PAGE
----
Alan and I have been visiting Mackinac Island together for almost 50 years, and we always admire the massive Grand Hotel, which appears like an Agatha Christie vision of late nineteenth-century grandeur in the Straits of Mackinac as you round the corner and come into port. The Grand Hotel is the world’s largest summer hotel and is famous for its 600-foot veranda, which holds the title for being the world’s longest porch. The porch is lined with rocking chairs and scarlet Pelargonium geraniums …and it overlooks vast expanses of lawn, tea gardens, and the Esther Williams Swimming Pool, which was designed for the movie star, Esther Williams, who starred in the 1947 movie filmed here,
This Time for Keeps, although the hotel has become even more famous as the setting for the ultimately romantic movie, Somewhere in Time, filmed in 1980 with Jane Seymour and Christopher Reeves. My parents used to stay at this National Historic Landmark once in a while, and I’ve long heard tales of the hotel’s elegance! For example, each of the 385 guest rooms are unique; no two are alike!Also, it has original, award-winning cuisine. However, since the price has risen sharply from the $3-5 it cost per night 125+ years ago when it opened in 1887, Alan and I never felt like we could afford such a splurge. Over the years the Grand Hotel has won many awards, such as being named in one of the Conde Nast Traveler “Gold Lists” as “One of the Best Places to Stay in the Whole World” and AAA’s 2009 list of “The Top Ten U.S. Historic Hotels.” So, this summer Alan decided to attend the University of Michigan’s Internal Medicine Update at the Grand Hotel, which offered a special, corporate rate, and so we stayed there. What a treat! 🙂Although we’ve walked up to the Grand many times, this time we enjoyed riding in a Grand Hotel carriage, driven by horses named “Pontiac” and “Ford.” (No cars are allowed on Mackinac Island.) Our room was very spacious and completely charming! While Alan attended lectures, I sat in their airy roof-top cupola overlooking the Straits and wrote my heart out! After his sessions were over, we enjoyed meandering through the gardens and swimming in their 220-foot long pool. We used to imagine that it would be cold, but not so. It was perfectly heated and swimming was a daily highlight! As the weather was a balmy 80°, we even tried their free Sno-Kones! I was surprised by the number of children and the warm, family atmosphere. This was also true of the dining room. Although children were present, they did have on their “Grand manners”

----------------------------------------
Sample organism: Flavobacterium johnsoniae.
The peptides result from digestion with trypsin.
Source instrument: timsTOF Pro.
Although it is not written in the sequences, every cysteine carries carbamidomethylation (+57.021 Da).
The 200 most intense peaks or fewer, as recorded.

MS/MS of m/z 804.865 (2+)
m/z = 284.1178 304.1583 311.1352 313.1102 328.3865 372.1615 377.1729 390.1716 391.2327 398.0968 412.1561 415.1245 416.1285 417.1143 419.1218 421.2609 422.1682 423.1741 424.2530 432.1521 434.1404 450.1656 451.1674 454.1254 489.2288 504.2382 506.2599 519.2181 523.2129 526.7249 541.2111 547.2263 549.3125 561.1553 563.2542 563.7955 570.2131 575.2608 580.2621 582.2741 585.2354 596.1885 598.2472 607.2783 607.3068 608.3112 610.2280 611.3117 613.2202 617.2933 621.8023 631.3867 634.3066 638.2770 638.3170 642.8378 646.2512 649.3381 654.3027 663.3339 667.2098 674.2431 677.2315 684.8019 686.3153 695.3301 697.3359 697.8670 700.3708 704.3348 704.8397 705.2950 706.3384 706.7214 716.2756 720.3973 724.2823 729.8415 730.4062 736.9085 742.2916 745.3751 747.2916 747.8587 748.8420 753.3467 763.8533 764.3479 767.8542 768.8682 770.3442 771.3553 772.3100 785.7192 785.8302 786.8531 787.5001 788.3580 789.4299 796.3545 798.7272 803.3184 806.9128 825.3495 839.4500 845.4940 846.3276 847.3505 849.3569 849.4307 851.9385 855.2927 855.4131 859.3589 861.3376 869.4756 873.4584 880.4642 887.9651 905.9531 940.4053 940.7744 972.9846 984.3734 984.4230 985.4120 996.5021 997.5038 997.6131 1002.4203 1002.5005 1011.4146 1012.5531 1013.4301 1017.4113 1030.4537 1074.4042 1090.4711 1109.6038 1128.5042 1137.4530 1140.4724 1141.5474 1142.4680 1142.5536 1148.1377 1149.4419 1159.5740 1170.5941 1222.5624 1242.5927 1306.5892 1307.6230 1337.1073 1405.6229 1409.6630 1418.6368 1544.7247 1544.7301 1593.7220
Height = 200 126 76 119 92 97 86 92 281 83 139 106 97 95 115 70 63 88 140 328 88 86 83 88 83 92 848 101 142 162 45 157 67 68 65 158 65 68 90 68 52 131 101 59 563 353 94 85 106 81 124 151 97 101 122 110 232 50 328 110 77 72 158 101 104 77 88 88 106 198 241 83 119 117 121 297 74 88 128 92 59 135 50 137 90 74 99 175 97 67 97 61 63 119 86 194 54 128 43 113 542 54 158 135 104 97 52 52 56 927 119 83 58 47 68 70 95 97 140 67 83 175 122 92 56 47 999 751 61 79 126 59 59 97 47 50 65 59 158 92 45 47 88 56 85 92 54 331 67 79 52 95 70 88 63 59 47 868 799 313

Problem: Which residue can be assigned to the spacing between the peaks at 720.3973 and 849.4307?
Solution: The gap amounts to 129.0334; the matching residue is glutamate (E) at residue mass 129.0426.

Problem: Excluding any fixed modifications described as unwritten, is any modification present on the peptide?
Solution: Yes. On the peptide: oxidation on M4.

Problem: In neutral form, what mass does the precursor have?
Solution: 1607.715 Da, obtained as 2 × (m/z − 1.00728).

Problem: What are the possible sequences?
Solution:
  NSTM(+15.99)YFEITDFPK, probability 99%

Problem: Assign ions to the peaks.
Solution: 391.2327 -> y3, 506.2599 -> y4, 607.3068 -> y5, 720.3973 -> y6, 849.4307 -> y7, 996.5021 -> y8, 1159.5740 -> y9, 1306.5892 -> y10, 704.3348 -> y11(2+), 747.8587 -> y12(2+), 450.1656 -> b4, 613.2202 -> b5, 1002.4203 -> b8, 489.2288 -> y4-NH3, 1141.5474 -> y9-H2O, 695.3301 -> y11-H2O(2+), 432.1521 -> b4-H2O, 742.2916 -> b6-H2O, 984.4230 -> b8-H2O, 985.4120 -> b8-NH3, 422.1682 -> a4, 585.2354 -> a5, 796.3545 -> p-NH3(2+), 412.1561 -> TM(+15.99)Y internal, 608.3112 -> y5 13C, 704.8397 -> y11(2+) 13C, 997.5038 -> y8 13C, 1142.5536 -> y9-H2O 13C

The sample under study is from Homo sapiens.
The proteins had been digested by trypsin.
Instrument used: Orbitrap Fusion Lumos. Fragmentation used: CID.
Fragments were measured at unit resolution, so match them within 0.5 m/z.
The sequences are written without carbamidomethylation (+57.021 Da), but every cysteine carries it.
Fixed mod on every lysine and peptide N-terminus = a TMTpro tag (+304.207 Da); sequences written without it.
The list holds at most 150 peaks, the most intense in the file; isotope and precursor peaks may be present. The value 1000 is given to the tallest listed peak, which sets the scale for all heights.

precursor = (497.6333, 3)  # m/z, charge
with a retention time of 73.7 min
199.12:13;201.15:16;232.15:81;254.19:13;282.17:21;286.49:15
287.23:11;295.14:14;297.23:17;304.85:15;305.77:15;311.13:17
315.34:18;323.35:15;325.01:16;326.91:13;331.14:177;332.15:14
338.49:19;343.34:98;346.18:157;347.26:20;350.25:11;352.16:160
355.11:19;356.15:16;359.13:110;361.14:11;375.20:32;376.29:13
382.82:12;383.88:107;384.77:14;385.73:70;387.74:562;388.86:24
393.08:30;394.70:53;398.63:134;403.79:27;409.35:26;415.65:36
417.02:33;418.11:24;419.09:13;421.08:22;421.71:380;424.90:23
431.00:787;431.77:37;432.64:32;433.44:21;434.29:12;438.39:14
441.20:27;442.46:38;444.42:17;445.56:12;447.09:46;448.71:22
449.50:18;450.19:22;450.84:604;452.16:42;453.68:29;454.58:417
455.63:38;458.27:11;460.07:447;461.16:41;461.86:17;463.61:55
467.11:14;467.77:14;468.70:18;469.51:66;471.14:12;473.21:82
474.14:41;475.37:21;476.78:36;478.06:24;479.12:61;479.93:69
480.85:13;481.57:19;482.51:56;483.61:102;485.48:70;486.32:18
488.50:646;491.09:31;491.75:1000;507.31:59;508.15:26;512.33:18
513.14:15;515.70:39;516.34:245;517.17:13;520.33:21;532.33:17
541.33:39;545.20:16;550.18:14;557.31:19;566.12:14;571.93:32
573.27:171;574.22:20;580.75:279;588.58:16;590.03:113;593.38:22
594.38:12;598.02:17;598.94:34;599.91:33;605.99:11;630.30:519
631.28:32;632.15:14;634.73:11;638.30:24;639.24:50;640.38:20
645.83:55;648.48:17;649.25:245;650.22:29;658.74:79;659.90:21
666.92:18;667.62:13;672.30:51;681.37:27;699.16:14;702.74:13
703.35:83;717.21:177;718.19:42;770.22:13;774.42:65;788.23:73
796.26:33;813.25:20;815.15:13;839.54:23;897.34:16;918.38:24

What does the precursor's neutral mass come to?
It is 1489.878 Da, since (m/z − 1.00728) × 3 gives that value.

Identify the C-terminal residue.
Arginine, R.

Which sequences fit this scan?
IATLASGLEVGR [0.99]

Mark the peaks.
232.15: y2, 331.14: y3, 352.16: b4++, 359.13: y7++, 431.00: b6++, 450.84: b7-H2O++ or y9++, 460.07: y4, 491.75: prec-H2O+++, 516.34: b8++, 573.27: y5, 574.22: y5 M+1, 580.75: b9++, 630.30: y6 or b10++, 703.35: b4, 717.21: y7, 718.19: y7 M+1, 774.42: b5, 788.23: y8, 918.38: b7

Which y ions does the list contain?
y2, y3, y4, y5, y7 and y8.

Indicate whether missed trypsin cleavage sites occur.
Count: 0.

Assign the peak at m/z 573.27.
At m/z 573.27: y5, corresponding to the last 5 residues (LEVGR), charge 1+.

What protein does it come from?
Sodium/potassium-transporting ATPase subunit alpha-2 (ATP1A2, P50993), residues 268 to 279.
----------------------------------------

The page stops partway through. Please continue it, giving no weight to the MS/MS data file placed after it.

(as one grandfather told me, who’d been bringing his family here for years). During the dinner hour, the dress code requires coats and ties for men and dresses or pant suits for women (and it’s strictly enforced; we saw a man in a Hawaii shirt being politely ushered off the porch one evening). Breakfast and dinner were included in our price, and we savored every dish and every meal! One night I had a tenderloin of beef, which has apparently been on the menu since 1880 and is still delicious! We attended a reception by the U. Michigan one evening on the porch and were delighted to see George and Rose. Rose worked with Alan as a chaplain at PRCH for many years, and George is an internist in GR. It’s always such a surprise and joy to meet friends unexpectedly! After dinner we’d sit on the porch or stroll down to the beach and catch the sunsets …and one night we even caught the blue moon rising in all its glory. At the far end of the hotel was one garden we’d never noticed before, and I’d like to leave you with the sentiment written on the garden plague: “And above all things have fervent love for one another, for love will cover a multitude of sins” (1 Peter 4:8).
(All the photos were taken last weekend during our stay at the Grand.)